Testimony that unnamed officers harassed Plaintiff after his release from
prison in 2014 is inadmissible.
Officer Little also moves to exclude evidence concerning Plaintiff’s allegation that after
he was released from prison in 2014, unnamed officers harassed him.
The Court holds that since this is an excessive force case, such allegations are irrelevant.
The motion is GRANTED.
Allegations of excessive force beyond this case are inadmissible.
Officer Little moves to exclude other allegations of excessive force unrelated to Plaintiff
or Officer Little.
In his response, Plaintiff indicates that he does not intend to present evidence of
excessive force beyond the arrest at issue in this case.
This motion is GRANTED.
The Court cannot rule on the request to exclude evidence beyond the scope of
Officer Little also moves to exclude “any evidence of claims or causes of action that go
beyond the scope of the pleadings,” that is, any evidence not relating to Plaintiff’s claim of
excessive force against Officer Little. Plaintiff, unsure of what evidence Officer Little might be
referring to, suggests the motion should be denied as moot.
Motions in limine should be directed at specific evidence, not broad, vague categories of
evidence or testimony. See Sappington v. Skyjack, Inc., No. 04-5076-CV-SW-FJG, 2008 WL
895222, at *7 (W.D. Mo. Mar. 27, 2008) (denying motion in limine which lacked specificity).
Accordingly, this portion of the motion is DENIED WITHOUT PREJUDICE. If Plaintiff seeks
to admit testimony at trial that goes beyond the scope of the pleadings, Officer Little should
object to that specific information.
The Court cannot rule on Officer Little’s request to bar any witness who has
not been disclosed.
Similarly, Officer Little moves to exclude Plaintiff from calling any witnesses (other than
himself) because he has not disclosed such witnesses.
Officer Little has not identified any specific witness he asserts should be precluded, and
the Court cannot tell from the existing record whether Plaintiff has complied with the various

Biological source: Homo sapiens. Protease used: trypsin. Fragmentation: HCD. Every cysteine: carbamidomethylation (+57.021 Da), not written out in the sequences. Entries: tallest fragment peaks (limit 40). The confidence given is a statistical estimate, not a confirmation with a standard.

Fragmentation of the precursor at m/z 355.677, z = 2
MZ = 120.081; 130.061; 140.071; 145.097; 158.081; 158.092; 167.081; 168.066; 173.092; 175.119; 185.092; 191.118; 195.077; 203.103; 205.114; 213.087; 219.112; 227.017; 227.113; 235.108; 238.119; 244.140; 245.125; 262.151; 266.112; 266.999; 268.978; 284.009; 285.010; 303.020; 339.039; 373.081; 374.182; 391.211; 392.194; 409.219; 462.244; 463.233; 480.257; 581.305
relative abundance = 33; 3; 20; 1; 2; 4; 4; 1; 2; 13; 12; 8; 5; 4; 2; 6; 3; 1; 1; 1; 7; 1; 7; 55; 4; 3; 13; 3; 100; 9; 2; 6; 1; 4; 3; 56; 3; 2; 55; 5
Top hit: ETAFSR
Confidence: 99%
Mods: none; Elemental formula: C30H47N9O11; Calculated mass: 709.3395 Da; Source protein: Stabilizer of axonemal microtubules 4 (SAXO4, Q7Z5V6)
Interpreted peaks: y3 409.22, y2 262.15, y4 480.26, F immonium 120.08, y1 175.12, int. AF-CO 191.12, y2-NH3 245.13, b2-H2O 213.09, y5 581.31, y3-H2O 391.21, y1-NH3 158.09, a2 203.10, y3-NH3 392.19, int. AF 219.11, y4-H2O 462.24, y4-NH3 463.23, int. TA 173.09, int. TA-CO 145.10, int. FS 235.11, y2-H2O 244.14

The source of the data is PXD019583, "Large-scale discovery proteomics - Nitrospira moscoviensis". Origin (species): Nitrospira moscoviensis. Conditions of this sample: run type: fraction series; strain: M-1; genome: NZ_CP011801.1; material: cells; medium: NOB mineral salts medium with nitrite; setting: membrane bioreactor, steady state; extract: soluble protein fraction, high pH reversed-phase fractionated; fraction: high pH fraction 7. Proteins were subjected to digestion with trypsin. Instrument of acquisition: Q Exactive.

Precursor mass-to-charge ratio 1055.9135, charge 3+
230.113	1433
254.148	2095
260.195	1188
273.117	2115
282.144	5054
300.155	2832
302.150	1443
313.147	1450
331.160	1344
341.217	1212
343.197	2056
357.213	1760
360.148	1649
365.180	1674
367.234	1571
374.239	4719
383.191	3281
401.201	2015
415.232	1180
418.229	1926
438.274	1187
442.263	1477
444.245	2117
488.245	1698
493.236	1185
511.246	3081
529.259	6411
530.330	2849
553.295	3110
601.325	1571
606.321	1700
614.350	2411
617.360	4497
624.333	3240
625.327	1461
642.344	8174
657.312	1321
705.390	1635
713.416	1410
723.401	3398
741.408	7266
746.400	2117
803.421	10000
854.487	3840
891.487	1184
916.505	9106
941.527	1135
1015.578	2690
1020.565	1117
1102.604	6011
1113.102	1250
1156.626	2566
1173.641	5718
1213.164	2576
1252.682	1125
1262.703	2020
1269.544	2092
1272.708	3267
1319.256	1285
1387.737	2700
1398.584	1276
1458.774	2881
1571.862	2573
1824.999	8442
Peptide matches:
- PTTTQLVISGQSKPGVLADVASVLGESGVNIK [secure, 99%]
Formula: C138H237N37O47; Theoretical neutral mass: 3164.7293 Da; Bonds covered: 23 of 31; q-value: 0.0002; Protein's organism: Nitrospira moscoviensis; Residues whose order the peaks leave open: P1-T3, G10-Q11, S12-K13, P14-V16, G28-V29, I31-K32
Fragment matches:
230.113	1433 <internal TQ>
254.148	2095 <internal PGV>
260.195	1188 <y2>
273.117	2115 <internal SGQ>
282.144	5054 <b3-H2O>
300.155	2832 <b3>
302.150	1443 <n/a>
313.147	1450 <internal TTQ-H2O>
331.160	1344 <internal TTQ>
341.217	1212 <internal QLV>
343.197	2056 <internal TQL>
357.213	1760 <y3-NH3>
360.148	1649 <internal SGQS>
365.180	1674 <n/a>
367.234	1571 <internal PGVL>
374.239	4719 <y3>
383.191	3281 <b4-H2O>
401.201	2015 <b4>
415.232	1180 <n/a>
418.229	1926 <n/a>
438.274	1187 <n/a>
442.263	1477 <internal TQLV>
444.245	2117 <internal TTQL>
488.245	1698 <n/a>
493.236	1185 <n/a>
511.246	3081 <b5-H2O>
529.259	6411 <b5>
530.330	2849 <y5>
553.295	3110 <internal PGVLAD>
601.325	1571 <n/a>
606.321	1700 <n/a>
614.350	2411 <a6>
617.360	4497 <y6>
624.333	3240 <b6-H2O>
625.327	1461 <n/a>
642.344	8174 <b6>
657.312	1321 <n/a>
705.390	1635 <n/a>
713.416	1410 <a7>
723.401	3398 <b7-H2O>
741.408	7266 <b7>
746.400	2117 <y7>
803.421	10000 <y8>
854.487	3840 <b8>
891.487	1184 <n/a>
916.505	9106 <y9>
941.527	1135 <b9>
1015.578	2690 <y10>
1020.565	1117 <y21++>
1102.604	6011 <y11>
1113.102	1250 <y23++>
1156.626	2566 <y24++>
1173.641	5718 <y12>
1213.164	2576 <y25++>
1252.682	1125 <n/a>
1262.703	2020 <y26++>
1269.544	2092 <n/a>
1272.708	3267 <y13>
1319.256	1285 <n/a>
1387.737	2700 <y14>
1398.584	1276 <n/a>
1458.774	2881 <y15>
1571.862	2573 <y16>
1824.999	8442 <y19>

rules governing disclosure of witnesses. Consequently, this request is DENIED WITHOUT
PREJUDICE because it is insufficiently specific. Id.
Plaintiff may not attempt to use motions filed with the Court as evidence.
Officer Little notes that his previously filed motions (e.g., motion for summary judgment,
discovery motions, etc.) are not evidence and may not be used or referred to in closing argument.
Plaintiff responds that he has no intention of offering such testimony or argument.
The motion is GRANTED.
The motion to exclude evidence on punitive damages is denied without
Officer Little moves to exclude any evidence or argument regarding punitive damages,
claiming that even if he caused Plaintiff’s head to hit the concrete while arresting him, this would
not justify awarding punitive damages. Plaintiff responds that this argument is really a motion
for summary judgment or directed verdict on this issue of punitive damages, not a motion in
The Court agrees the motion is akin to a motion for summary judgment or directed
verdict. Accordingly, the motion is DENIED WITHOUT PREJUDICE.
Plaintiff will not offer evidence concerning sources of payment for any
Finally, Officer Little moves to exclude any evidence that the Board of Police
Commissioners or the State of Missouri may pay any judgment entered against him, similar to
the role an insurance company providing insurance coverage would play. Plaintiff responds that
he has no intention of offering such testimony or argument.
The motion is GRANTED.
Plaintiff’s motion is denied.
Plaintiff moves to exclude any evidence regarding his numerous criminal convictions,
other than to state that he has previously been convicted and incarcerated.
Federal Rule of Evidence 609 provides that to attack a witness’s character for
truthfulness in a civil case, such evidence “must be admitted, subject to Rule 403.” Additionally,
some of Plaintiff’s felony convictions may be admissible as substantive evidence in this
excessive force case because the record suggests that at the time he arrested Plaintiff, Officer
Little was aware of Plaintiff’s lengthy criminal history, including his propensity to engage in
assaultive behavior (three convictions for misdemeanor assault, one conviction for felony
resisting arrest, and one conviction for domestic assault) and that Plaintiff had been using
methamphetamine before the incident.
This information would inform a reasonable police
officer’s decision about the level of force to use.
The motion is DENIED.
IT IS SO ORDERED.
Date: October 12, 2016
/s/ Greg Kays
GREG KAYS, CHIEF JUDGE
UNITED STATES DISTRICT COURT